A breakup cookie at Church Street (Church Street Coffee & Books/Instagram)
This could be a story for the ages: Girl meets boy. Girl dates boy. Girl bakes very yummy cookies. Those cookies help ease the blow when she breaks off the relationship.
Actually, it’s the real story behind The Breakup Cookie, the confection with a cult following that’s the signature sweet at Church Street Coffee and Books in Mountain Brook’s Crestline Village.
Emily Hall, now a recipe developer and food stylist, perfected the formula while baking at Church Street, not long after it opened in 2011.
“I made a batch at home, and they were really good,” Hall recalls. “I was dating somebody at the time and gave him some cookies as I was breaking up with him. I sent him home with a bag. It was kind of an icy move.”
But when she took some in for co-workers the next day, it was love at first bite. The cookies quickly joined the menu of baked sweets that the café serves alongside coffee and tea drinks. Nodding to the backstory, the folks at Church Street dubbed it “The Breakup Cookie.”
Cal Morris of Church Street (Church Street Coffee and Books/Facebook)
A legend was born. A devoted fanbase quickly grew up around it.
Church Street co-owner Heather Morris took over baking duties a few months later, after Emily left the coffee shop/bookstore to start her current career.
Some 10 years later, Church Street has fostered such a huge fanbase for its Breakup Cookies, they account for one-fourth of the store’s total sales, says co-owner Cal Morris. That doesn’t count all of the cookies Church Street has donated for fundraisers and such.
Its Breakups ($2.25 each; $13.50 a half dozen, $27 a dozen) are large—a few inches in diameter. Buttery and packed with chocolate, they are crisp and crunchy on the edges and chewy in the center. A topping of gourmet flaked Maldon sea salt provides the perfect finishing touch.
(Church Street Coffee & Books/Instagram)
Cal attributes the cookies’ ongoing popularity to Heather’s precise attention to detail, their small-batch production, and her insistence on using only top-quality ingredients including King Arthur cake flour and Ghirardelli bittersweet chocolate.
People buy them to break up, and they buy them to make up. They share boxes of the treats with co-workers, bring some home for the family, or take them out to the ballpark for youth-league teams.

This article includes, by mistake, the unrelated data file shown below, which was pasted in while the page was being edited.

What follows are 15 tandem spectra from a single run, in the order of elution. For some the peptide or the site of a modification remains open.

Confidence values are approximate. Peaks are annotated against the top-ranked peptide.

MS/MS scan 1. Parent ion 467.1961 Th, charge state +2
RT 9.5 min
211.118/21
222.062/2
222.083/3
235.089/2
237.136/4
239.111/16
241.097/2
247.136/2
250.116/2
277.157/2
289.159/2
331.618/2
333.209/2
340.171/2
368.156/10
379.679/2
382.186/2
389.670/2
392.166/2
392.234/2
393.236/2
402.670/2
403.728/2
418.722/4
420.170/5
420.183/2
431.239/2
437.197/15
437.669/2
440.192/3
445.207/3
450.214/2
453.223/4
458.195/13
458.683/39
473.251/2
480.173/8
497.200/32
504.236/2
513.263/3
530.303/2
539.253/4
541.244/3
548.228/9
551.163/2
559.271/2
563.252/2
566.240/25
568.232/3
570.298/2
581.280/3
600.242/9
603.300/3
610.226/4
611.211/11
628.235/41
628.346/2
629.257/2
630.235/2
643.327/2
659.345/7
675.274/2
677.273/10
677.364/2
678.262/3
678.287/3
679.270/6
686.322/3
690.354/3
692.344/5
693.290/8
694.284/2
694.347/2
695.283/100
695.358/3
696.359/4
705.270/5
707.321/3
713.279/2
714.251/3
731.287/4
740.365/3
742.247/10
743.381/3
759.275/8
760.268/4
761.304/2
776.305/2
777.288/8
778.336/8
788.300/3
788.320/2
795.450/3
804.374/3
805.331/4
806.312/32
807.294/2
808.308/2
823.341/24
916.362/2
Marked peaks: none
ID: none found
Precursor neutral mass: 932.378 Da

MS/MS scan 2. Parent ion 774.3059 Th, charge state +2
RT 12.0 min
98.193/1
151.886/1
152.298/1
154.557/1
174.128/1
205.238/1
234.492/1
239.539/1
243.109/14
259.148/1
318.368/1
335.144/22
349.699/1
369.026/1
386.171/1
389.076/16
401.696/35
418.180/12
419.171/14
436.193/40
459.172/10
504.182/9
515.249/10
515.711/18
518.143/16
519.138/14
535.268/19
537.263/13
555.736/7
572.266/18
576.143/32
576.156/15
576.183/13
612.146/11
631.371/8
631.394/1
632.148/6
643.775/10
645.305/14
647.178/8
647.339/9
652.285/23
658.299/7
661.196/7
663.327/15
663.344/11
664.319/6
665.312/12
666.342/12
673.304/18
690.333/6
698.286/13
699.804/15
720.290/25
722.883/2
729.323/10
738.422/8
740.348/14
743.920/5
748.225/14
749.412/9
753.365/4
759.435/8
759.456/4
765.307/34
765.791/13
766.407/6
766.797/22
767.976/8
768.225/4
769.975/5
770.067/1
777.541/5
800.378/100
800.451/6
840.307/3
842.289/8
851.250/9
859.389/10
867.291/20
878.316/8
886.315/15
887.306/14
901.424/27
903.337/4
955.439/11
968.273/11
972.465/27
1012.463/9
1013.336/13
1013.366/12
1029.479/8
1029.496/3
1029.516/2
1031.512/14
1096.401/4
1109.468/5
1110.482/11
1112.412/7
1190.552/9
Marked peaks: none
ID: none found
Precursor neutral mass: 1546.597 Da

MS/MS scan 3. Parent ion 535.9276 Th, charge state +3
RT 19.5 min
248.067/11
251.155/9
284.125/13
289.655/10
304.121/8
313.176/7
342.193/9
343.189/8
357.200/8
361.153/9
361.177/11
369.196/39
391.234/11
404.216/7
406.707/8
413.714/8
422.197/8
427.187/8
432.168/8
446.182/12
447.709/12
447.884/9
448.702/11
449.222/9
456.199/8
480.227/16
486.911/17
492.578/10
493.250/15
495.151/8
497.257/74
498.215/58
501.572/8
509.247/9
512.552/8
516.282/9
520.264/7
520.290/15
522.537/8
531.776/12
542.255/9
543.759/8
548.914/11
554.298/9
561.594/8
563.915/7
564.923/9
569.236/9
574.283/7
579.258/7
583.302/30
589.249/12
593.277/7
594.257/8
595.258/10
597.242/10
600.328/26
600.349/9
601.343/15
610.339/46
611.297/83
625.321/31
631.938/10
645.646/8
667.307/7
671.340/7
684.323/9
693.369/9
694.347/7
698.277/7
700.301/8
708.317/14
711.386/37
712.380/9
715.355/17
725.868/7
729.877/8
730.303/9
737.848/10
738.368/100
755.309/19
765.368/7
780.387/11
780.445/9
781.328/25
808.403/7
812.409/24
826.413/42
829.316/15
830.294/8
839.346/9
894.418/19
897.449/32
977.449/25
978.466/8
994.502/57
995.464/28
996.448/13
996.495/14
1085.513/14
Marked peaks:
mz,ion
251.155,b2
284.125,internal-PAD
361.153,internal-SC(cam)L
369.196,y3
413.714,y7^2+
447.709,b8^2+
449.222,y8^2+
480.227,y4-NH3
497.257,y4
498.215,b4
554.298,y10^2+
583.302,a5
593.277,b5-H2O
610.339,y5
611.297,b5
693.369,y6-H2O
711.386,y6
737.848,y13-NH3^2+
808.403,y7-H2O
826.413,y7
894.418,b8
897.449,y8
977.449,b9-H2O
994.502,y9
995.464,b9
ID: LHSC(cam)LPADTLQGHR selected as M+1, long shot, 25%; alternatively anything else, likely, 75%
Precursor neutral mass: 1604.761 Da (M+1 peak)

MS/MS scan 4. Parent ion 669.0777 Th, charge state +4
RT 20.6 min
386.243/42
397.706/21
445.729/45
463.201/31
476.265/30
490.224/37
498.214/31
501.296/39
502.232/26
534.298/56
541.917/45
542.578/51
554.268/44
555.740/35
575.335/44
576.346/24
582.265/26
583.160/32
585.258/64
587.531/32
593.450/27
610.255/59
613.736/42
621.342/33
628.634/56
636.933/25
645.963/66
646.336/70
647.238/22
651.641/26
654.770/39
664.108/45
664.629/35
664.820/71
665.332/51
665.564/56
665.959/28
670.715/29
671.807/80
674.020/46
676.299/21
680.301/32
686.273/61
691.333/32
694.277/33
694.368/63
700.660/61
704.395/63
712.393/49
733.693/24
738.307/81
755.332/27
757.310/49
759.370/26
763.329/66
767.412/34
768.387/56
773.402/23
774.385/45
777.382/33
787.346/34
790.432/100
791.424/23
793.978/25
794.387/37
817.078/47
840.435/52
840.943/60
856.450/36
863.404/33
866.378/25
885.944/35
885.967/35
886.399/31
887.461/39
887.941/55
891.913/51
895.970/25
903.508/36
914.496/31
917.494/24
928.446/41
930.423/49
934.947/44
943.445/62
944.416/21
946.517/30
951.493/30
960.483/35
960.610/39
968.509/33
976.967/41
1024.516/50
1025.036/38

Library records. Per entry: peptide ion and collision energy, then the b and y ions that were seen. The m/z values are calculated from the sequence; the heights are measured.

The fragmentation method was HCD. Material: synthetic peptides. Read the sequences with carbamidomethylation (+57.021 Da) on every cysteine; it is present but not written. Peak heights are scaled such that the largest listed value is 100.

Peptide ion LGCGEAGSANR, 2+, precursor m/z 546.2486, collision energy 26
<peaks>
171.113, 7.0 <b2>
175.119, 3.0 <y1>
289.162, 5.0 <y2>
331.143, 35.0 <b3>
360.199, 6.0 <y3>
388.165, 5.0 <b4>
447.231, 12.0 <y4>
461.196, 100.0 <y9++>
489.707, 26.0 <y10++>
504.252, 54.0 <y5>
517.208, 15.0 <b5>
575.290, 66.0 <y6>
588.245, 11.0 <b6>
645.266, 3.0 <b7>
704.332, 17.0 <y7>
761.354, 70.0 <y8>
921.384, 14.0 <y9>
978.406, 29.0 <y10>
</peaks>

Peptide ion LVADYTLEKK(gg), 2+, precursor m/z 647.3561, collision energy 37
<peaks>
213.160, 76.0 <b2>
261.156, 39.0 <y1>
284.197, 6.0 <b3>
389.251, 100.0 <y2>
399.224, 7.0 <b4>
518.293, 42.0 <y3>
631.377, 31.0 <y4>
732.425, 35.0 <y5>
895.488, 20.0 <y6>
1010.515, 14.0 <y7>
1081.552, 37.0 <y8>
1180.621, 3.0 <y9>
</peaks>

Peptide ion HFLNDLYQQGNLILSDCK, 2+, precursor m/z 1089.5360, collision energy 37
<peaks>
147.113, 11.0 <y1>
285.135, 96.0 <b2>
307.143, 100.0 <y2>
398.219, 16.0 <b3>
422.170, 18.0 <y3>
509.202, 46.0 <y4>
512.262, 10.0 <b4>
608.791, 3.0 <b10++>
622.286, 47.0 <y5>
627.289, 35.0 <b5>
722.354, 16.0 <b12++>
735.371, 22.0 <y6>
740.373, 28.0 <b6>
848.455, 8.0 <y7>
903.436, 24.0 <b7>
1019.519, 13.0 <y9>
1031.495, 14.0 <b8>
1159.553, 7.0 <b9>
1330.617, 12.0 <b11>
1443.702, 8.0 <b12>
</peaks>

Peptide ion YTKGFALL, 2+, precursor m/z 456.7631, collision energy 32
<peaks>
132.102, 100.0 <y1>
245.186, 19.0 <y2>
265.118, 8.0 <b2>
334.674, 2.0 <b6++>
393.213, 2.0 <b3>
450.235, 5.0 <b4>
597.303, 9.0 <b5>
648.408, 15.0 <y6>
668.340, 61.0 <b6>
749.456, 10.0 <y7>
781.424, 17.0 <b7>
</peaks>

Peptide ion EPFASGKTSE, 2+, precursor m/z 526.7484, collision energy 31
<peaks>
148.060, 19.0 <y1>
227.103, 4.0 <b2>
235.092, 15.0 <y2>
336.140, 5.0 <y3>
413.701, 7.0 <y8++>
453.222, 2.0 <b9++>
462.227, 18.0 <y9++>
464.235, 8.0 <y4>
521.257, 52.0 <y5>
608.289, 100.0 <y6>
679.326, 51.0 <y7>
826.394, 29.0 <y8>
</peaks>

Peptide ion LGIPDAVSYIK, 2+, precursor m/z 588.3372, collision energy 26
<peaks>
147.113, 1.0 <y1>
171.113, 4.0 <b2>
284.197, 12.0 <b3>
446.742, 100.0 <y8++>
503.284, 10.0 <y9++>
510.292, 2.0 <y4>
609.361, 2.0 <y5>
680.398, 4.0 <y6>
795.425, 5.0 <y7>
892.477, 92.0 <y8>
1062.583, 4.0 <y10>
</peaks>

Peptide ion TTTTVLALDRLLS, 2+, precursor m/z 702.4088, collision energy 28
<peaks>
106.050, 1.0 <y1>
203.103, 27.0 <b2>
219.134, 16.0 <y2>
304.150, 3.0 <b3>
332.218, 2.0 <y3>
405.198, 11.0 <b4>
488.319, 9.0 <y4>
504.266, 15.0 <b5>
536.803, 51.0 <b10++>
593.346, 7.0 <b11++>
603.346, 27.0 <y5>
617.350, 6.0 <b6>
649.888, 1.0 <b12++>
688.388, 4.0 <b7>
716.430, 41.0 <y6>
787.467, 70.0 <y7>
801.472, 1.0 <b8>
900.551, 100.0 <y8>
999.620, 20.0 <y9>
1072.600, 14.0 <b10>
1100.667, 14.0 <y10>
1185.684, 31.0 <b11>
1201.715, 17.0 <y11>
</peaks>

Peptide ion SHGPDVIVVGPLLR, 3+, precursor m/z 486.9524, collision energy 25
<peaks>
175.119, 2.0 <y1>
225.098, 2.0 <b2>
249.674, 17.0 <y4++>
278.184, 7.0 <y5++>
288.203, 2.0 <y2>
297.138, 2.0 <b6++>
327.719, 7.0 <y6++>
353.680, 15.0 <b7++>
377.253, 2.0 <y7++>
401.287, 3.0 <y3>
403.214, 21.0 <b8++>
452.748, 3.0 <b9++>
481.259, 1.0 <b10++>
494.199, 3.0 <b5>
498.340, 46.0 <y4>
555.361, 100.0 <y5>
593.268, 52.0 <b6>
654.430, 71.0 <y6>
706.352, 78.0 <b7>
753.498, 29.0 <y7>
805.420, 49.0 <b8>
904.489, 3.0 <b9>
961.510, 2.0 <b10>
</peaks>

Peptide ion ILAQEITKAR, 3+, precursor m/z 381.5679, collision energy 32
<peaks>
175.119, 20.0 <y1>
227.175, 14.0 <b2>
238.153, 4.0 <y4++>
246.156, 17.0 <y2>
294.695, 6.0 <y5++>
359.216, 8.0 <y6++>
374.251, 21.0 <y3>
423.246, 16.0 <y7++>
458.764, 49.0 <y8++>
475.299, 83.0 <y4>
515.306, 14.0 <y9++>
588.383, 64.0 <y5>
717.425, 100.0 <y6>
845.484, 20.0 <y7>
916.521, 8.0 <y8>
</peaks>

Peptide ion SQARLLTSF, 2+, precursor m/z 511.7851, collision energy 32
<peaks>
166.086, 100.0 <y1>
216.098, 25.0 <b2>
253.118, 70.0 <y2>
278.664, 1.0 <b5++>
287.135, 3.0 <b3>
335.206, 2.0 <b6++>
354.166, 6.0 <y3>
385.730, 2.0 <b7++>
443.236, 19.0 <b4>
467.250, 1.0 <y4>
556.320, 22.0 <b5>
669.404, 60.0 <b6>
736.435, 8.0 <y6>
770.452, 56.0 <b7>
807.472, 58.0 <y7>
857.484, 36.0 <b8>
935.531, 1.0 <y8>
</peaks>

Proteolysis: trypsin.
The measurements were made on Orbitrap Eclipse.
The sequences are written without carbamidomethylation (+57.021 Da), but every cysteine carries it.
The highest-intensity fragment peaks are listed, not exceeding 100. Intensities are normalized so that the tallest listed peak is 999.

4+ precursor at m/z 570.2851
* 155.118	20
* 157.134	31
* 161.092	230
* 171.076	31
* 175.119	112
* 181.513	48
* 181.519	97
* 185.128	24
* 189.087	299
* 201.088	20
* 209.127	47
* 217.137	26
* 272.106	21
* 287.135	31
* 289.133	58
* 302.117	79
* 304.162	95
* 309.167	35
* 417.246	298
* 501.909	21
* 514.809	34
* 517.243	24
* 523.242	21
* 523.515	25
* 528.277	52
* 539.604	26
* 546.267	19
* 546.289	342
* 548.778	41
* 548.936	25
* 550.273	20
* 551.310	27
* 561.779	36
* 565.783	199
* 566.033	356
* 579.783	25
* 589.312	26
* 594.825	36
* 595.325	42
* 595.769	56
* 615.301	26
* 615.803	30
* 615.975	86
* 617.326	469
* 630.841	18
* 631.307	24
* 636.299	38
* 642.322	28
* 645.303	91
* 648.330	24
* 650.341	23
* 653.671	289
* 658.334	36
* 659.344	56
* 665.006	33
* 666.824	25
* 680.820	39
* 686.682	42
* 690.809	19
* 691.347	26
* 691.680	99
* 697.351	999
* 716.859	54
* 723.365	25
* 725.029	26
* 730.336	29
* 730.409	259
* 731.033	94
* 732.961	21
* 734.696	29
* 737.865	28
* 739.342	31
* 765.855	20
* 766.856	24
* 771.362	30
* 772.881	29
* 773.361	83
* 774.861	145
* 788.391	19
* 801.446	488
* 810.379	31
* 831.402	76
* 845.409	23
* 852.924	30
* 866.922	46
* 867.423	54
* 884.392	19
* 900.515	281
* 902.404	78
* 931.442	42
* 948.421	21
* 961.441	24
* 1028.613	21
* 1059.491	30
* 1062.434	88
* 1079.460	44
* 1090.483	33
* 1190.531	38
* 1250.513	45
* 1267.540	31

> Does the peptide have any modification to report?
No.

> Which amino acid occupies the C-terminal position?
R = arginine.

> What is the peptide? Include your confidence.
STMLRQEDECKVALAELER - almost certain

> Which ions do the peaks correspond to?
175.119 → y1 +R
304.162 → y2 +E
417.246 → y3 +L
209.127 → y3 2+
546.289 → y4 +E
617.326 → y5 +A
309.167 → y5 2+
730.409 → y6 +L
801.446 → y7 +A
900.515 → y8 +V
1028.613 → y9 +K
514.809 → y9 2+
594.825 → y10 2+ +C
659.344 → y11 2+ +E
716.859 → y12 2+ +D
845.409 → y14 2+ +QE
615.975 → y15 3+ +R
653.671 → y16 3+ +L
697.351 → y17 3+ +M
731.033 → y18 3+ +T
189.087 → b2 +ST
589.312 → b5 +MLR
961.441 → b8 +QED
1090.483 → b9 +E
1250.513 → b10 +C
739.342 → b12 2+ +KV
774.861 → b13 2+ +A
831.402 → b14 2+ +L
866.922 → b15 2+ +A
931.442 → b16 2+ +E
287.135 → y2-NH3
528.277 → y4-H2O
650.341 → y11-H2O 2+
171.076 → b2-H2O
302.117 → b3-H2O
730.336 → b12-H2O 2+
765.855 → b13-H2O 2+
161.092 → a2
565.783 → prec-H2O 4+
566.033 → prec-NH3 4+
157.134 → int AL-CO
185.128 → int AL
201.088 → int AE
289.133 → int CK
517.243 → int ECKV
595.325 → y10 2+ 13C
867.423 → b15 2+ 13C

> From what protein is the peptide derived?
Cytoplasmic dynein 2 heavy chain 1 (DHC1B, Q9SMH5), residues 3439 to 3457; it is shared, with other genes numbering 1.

One longtime customer even recently ordered a few dozen shipped to Fort Worth, Texas, for a funeral honoring her father, who made it a habit every time he visited Alabama to stop at Church Street daily for a cookie fix.
Church Street remains the exclusive home for baked Breakups. Emily, however, has started independently selling frozen cookie dough under the Breakup brand.
She says it started late last year as a pandemic project just to supply friends and family, but it quickly grew into a business requiring commercial kitchen space.
(The Breakup Cookie/Facebook)
She sells tubs with enough cut dough for a dozen cookies ($18.99) in Birmingham-area markets like Murphree’s in Cahaba Heights, Vineyard Food Market in Birmingham’s Crestwood area, and the Stone Hollow Farm Stand in Birmingham’s Market at Pepper Place. The frozen Breakup also can be ordered online through Nourish Foods.
Although Emily’s social media and frozen cookie dough packaging promote the baked Breakups at Church Street, the two businesses are not collaborating.
Compared side-by-side, there’s one noticeable difference between the two versions—salt. The flake salt on the Church Street version boosts flavors from the sweet cookie ingredients. The frozen version is sold salt-free at this point; Emily suggests sprinkling a pinch of sea salt on top when the cookies are fresh out of the oven.
Either way, the chunk-chocolate cookies truly would make Shakespeare proud: By any name, their taste is (bitter)sweet.